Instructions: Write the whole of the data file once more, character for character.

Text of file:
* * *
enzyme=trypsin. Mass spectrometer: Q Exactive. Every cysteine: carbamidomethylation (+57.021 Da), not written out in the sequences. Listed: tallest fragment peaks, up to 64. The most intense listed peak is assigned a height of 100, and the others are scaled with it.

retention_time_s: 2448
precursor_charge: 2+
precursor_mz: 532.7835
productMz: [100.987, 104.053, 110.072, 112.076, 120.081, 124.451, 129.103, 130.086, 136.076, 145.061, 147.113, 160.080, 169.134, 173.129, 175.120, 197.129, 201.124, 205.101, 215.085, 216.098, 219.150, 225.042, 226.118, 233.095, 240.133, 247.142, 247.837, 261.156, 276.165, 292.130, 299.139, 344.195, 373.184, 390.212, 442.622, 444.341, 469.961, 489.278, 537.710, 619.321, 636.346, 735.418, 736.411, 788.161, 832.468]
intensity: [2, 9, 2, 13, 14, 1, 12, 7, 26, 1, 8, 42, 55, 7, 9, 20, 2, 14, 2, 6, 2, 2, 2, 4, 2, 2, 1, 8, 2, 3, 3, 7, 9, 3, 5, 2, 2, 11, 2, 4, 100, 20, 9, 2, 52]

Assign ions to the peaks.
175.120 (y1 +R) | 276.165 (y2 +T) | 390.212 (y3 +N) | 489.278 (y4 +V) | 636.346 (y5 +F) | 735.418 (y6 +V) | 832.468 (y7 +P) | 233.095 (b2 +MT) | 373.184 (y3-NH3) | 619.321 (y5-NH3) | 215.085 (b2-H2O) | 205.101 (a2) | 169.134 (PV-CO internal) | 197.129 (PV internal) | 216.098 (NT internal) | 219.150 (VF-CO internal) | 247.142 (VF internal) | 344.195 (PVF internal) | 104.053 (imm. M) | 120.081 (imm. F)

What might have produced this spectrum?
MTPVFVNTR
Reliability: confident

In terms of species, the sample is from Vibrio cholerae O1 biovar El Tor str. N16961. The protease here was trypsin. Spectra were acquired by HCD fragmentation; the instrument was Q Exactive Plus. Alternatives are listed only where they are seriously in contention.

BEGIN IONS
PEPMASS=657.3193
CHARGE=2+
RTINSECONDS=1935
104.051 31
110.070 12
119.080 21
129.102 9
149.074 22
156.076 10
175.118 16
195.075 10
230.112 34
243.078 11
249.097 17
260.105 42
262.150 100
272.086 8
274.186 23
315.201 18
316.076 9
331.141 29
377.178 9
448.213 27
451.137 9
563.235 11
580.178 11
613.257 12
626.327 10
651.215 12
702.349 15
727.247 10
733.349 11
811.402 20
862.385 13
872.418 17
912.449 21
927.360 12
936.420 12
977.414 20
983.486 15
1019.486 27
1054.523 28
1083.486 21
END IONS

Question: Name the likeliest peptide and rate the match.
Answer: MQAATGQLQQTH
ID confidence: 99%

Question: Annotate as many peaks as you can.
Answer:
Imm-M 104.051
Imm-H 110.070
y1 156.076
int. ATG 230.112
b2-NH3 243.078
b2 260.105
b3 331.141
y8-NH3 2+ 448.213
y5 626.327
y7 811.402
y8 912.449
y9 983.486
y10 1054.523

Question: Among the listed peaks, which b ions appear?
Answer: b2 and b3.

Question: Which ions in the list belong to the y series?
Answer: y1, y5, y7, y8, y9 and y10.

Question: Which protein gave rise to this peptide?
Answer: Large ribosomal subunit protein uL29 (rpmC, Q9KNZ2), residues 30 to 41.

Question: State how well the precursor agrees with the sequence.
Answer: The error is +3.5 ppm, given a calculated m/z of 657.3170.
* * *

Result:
enzyme=trypsin. Mass spectrometer: Q Exactive. Every cysteine: carbamidomethylation (+57.021 Da), not written out in the sequences. Listed: tallest fragment peaks, up to 64. The most intense listed peak is assigned a height of 100, and the others are scaled with it.

retention_time_s: 2448
precursor_charge: 2+
precursor_mz: 532.7835
productMz: [100.987, 104.053, 110.072, 112.076, 120.081, 124.451, 129.103, 130.086, 136.076, 145.061, 147.113, 160.080, 169.134, 173.129, 175.120, 197.129, 201.124, 205.101, 215.085, 216.098, 219.150, 225.042, 226.118, 233.095, 240.133, 247.142, 247.837, 261.156, 276.165, 292.130, 299.139, 344.195, 373.184, 390.212, 442.622, 444.341, 469.961, 489.278, 537.710, 619.321, 636.346, 735.418, 736.411, 788.161, 832.468]
intensity: [2, 9, 2, 13, 14, 1, 12, 7, 26, 1, 8, 42, 55, 7, 9, 20, 2, 14, 2, 6, 2, 2, 2, 4, 2, 2, 1, 8, 2, 3, 3, 7, 9, 3, 5, 2, 2, 11, 2, 4, 100, 20, 9, 2, 52]

Assign ions to the peaks.
175.120 (y1 +R) | 276.165 (y2 +T) | 390.212 (y3 +N) | 489.278 (y4 +V) | 636.346 (y5 +F) | 735.418 (y6 +V) | 832.468 (y7 +P) | 233.095 (b2 +MT) | 373.184 (y3-NH3) | 619.321 (y5-NH3) | 215.085 (b2-H2O) | 205.101 (a2) | 169.134 (PV-CO internal) | 197.129 (PV internal) | 216.098 (NT internal) | 219.150 (VF-CO internal) | 247.142 (VF internal) | 344.195 (PVF internal) | 104.053 (imm. M) | 120.081 (imm. F)

What might have produced this spectrum?
MTPVFVNTR
Reliability: confident

In terms of species, the sample is from Vibrio cholerae O1 biovar El Tor str. N16961. The protease here was trypsin. Spectra were acquired by HCD fragmentation; the instrument was Q Exactive Plus. Alternatives are listed only where they are seriously in contention.

BEGIN IONS
PEPMASS=657.3193
CHARGE=2+
RTINSECONDS=1935
104.051 31
110.070 12
119.080 21
129.102 9
149.074 22
156.076 10
175.118 16
195.075 10
230.112 34
243.078 11
249.097 17
260.105 42
262.150 100
272.086 8
274.186 23
315.201 18
316.076 9
331.141 29
377.178 9
448.213 27
451.137 9
563.235 11
580.178 11
613.257 12
626.327 10
651.215 12
702.349 15
727.247 10
733.349 11
811.402 20
862.385 13
872.418 17
912.449 21
927.360 12
936.420 12
977.414 20
983.486 15
1019.486 27
1054.523 28
1083.486 21
END IONS

Question: Name the likeliest peptide and rate the match.
Answer: MQAATGQLQQTH
ID confidence: 99%

Question: Annotate as many peaks as you can.
Answer:
Imm-M 104.051
Imm-H 110.070
y1 156.076
int. ATG 230.112
b2-NH3 243.078
b2 260.105
b3 331.141
y8-NH3 2+ 448.213
y5 626.327
y7 811.402
y8 912.449
y9 983.486
y10 1054.523

Question: Among the listed peaks, which b ions appear?
Answer: b2 and b3.

Question: Which ions in the list belong to the y series?
Answer: y1, y5, y7, y8, y9 and y10.

Question: Which protein gave rise to this peptide?
Answer: Large ribosomal subunit protein uL29 (rpmC, Q9KNZ2), residues 30 to 41.

Question: State how well the precursor agrees with the sequence.
Answer: The error is +3.5 ppm, given a calculated m/z of 657.3170.